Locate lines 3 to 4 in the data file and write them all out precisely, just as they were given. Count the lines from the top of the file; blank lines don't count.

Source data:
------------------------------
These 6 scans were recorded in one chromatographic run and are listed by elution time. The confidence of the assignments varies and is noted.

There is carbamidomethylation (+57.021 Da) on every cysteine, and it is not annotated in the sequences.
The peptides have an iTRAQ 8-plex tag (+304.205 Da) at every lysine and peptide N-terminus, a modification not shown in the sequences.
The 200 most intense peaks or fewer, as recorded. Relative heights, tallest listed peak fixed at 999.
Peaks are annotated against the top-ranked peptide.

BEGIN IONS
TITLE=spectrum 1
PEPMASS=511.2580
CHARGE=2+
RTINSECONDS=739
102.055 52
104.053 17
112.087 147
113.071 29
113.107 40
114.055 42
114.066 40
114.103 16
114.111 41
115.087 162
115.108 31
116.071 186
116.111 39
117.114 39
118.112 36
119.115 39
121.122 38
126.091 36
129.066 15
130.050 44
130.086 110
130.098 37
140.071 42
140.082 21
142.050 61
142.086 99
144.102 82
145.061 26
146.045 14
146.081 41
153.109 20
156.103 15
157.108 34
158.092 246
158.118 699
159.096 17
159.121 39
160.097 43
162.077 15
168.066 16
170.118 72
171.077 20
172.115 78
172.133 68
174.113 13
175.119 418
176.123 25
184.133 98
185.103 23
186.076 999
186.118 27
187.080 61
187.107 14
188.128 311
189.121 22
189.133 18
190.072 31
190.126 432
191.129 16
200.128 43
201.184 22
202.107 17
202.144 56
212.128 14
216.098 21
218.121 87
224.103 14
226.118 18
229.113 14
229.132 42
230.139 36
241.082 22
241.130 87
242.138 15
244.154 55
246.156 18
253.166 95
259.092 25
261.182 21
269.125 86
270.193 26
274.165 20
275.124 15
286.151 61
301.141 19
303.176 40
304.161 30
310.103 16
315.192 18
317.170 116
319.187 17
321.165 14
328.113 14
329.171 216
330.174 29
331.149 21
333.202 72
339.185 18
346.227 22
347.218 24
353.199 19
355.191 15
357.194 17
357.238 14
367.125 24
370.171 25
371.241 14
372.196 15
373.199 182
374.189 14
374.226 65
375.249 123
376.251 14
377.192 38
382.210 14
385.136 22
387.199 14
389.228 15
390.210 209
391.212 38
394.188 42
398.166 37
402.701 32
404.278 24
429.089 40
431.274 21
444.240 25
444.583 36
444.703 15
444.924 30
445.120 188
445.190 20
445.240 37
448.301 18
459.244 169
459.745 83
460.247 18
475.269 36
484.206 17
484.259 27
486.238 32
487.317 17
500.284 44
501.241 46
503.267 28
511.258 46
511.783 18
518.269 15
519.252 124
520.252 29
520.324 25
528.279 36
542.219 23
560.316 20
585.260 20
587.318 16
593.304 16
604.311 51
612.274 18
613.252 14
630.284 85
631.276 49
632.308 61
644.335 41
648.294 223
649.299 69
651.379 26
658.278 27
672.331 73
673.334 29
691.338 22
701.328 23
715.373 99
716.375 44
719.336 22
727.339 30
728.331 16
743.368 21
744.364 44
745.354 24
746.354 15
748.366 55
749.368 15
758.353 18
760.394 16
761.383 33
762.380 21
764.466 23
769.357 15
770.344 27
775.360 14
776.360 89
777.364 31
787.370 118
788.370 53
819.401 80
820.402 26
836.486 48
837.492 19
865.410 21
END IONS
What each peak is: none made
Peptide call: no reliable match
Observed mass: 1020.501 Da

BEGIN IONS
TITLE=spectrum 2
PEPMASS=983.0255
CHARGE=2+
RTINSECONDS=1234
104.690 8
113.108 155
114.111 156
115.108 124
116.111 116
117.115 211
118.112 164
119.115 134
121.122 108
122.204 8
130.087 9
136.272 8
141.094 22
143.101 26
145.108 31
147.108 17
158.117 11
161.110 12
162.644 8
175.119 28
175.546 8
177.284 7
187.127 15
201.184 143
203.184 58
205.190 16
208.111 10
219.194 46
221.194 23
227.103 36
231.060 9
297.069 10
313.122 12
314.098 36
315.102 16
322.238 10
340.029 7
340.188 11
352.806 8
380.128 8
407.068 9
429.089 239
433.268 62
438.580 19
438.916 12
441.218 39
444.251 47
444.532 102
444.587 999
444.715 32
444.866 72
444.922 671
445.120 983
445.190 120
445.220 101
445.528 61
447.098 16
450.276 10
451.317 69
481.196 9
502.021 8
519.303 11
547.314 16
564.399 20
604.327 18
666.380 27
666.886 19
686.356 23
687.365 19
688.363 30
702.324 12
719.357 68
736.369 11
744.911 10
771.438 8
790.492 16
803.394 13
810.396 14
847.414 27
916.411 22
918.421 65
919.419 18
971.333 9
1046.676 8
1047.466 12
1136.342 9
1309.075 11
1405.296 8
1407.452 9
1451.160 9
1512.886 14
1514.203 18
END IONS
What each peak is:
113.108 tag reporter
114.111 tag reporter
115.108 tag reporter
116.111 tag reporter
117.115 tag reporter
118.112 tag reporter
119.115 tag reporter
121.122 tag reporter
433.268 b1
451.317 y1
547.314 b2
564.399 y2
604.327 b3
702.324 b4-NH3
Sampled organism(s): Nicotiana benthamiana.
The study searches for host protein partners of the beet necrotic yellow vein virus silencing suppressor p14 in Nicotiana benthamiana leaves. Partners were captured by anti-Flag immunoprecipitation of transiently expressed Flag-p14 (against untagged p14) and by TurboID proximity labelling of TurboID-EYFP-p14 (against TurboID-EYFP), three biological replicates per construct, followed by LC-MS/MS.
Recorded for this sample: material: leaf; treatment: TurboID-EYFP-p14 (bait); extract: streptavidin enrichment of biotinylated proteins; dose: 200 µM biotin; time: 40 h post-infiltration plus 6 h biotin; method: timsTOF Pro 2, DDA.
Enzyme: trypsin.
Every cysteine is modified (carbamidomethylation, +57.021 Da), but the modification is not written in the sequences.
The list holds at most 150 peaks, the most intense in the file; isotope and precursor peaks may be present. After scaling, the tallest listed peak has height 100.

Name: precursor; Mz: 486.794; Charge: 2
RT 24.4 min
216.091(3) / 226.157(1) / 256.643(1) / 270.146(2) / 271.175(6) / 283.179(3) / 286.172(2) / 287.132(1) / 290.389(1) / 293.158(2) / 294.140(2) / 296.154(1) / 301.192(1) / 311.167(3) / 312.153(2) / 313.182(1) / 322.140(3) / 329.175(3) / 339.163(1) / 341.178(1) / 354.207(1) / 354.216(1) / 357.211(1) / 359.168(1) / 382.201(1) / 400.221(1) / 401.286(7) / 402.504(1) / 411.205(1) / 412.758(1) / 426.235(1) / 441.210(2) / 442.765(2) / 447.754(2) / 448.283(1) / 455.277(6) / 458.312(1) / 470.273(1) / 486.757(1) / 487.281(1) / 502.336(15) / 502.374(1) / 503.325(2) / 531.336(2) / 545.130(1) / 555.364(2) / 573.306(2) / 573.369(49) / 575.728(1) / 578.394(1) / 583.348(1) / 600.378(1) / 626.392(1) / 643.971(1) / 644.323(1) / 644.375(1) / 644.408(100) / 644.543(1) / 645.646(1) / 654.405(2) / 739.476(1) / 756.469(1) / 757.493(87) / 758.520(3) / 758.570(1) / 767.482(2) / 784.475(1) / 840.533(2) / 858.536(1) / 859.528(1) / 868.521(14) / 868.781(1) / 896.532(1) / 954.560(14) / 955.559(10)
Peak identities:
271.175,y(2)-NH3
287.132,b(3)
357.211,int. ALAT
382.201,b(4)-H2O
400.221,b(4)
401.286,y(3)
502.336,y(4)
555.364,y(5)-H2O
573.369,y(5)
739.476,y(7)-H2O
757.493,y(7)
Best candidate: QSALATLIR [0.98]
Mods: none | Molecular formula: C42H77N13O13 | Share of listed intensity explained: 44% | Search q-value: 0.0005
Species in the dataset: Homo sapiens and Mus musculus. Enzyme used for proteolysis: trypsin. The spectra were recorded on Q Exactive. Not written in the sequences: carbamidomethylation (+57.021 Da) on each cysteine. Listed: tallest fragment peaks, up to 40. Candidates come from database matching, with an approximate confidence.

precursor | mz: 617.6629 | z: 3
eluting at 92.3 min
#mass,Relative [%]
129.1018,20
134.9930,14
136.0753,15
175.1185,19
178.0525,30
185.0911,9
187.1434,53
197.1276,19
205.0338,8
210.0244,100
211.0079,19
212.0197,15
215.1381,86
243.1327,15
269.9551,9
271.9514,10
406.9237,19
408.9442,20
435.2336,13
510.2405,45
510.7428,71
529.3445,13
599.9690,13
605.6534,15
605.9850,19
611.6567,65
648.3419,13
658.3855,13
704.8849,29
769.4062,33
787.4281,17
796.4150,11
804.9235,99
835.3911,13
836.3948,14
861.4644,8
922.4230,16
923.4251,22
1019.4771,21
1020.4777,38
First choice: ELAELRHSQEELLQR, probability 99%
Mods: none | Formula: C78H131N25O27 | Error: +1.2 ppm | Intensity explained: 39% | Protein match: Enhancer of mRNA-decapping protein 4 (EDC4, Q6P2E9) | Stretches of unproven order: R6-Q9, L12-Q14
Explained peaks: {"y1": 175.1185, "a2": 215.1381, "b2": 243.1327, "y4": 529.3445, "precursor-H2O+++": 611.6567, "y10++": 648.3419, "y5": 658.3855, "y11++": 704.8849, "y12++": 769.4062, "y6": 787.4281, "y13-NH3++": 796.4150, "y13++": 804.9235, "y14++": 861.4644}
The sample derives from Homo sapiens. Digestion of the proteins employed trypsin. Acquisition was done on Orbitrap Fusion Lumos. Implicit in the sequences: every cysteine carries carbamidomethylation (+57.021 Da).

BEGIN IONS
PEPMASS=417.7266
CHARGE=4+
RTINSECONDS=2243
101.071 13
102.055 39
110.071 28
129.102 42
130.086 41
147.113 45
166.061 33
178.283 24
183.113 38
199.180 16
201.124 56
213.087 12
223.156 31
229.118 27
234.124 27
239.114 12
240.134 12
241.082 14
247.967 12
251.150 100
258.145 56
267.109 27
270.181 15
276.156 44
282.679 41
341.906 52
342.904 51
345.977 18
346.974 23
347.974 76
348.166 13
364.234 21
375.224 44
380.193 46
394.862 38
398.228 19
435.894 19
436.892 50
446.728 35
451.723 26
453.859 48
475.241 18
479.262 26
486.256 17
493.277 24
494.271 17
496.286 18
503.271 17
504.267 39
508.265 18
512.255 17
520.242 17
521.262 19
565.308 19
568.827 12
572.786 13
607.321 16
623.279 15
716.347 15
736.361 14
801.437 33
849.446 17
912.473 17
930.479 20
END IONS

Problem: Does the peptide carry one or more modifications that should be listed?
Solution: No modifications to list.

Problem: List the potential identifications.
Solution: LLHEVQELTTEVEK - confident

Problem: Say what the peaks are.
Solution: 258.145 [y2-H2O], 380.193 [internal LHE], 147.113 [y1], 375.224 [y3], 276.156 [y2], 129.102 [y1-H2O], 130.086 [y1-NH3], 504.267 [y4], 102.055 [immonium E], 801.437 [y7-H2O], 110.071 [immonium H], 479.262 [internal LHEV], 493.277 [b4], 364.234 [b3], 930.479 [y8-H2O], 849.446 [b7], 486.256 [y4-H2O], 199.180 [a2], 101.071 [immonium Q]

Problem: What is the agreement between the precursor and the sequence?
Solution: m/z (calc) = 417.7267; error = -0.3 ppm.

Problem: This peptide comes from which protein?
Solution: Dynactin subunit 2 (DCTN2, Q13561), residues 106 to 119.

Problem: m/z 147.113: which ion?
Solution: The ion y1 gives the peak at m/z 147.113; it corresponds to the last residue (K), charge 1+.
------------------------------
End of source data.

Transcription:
The peptides have an iTRAQ 8-plex tag (+304.205 Da) at every lysine and peptide N-terminus, a modification not shown in the sequences.
The 200 most intense peaks or fewer, as recorded. Relative heights, tallest listed peak fixed at 999.